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Can the Right Diet Prevent Cancer?

There's no such thing as a diet that prevents cancer because diet is only one of many factors in this complex disease. However, there are ways to reduce your risk. Nutrition Diva has 5 of the most important things you can do.  (Surprise: Eating organic isn't one of them!)

By
Monica Reinagel, MS, LD/N, CNS
March 12, 2014
Episode #275

Page 2 of 2

5 Ways to Reduce Your Cancer Risk

Tip #1: Cut Down on Alcohol. Alcohol consumption increases your risk of several types of cancer, including two of the most common forms: colorectal and breast cancer. Even very moderate alcohol consumption, which can benefit your heart, carries some risk. No-one should drink more than the recommended 1-2 drinks per day but those with increased risk (or fear) of cancer, should consider abstaining entirely.

See also: How Much Alcohol Is Healthy?

 

Tip #2: Be More Active. Even modest amounts of physical activity can reduce your risk of cancer, both directly and indirectly. Exercise is beneficial all by itself and also can help to maintain a healthy body weight, which further reduces your risk. Small efforts can really add up here: taking stairs instead of elevators and escalators, parking further from the door, and standing up during meetings and conference calls can all help reduce the amount of time you spend sitting. I installed a free widget on my computer that suggests a different stretch or brief exercise every 30 minutes. 

See also: Can Exercise Help Treat Cancer?

 

Tip #3: Respect Your Circadian Rhythm. We may live in a 24-hour news cycle, but humans are still diurnal mammals. We need regular sleep, preferably in the dark. Among other things, this optimizes the production of melatonin, a hormone that helps inhibit the growth of cancer cells. Try to reduce your exposure to artificial light (especially from electronic devices) in the hours before bedtime and make your bedroom as dark as you can (or sleep with a mask on).

See also: Nutrition Tips for Night Shift Workers and Technology to Help You Sleep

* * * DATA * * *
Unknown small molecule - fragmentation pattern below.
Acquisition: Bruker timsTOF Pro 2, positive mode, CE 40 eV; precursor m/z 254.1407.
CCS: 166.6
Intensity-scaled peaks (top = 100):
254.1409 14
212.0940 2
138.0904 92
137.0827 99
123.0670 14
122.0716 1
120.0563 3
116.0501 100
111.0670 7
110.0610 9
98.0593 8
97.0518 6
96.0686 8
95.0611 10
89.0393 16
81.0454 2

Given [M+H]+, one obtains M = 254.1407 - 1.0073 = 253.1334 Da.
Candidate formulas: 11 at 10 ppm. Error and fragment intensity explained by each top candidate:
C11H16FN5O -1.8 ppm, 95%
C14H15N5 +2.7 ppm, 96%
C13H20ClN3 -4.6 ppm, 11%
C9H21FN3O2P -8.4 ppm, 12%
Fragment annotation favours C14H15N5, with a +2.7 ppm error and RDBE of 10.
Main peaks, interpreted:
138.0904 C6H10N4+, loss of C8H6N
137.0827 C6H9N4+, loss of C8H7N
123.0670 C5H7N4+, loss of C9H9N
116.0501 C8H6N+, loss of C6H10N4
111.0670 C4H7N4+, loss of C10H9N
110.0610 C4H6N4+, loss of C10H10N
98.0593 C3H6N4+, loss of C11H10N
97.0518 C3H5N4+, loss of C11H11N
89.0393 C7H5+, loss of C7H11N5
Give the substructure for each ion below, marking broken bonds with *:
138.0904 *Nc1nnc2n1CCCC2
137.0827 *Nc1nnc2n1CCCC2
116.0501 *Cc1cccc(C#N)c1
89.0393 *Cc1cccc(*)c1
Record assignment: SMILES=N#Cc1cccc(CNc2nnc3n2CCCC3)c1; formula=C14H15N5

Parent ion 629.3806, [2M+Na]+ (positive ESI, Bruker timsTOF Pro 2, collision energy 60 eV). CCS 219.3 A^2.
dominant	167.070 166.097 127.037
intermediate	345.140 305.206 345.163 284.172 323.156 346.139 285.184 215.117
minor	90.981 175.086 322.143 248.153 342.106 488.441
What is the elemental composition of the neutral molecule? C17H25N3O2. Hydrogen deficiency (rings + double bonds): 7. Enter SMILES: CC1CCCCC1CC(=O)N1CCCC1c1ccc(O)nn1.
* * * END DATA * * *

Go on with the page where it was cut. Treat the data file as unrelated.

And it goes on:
Tip #4: Limit Your Sugar Intake.  Contrary to urban legend, sugar doesn’t “feed” cancer nor does avoiding sugar “starve” cancer cells. There is, however, a connection. Diets with a high glycemic load have been linked to increased risk of cancer, and being diabetic also increases your risk. Avoiding sweetened beverages and juice, limiting sweets and refined sugars, and focusing on whole, minimally processed foods will help you keep your blood sugar steady and also support healthy body weight.

See also: Can You Reverse Diabetes with Diet?

 

Tip #5: Eat Your Fruits and Vegetables. (You knew that was coming, right?) Eating the recommended 5 servings of vegetables and 2-4 servings fruit every day provides a rainbow of cancer-protective phytonutrients, helps facilitate weight control, and displaces less healthy foods from your diet. You don’t need to eat special “superfoods”—just try to get a good variety. Buy organic if you can, but don’t stress if you can’t. The benefits of eating more fruits and vegetables far outweighs the potential risk from pesticides.

See also: Which Vegetables Are Best?

 

More Resources

Recommendations for Cancer Prevention (American Institute for Cancer Research)

Radiation: Facts, Risks and Realities (Environmental Protection Organization)

Pesticide Residues in Food and Cancer Risk (Handbook of Pesticide Toxicology)

 

Vegetable image courtesy of Shutterstock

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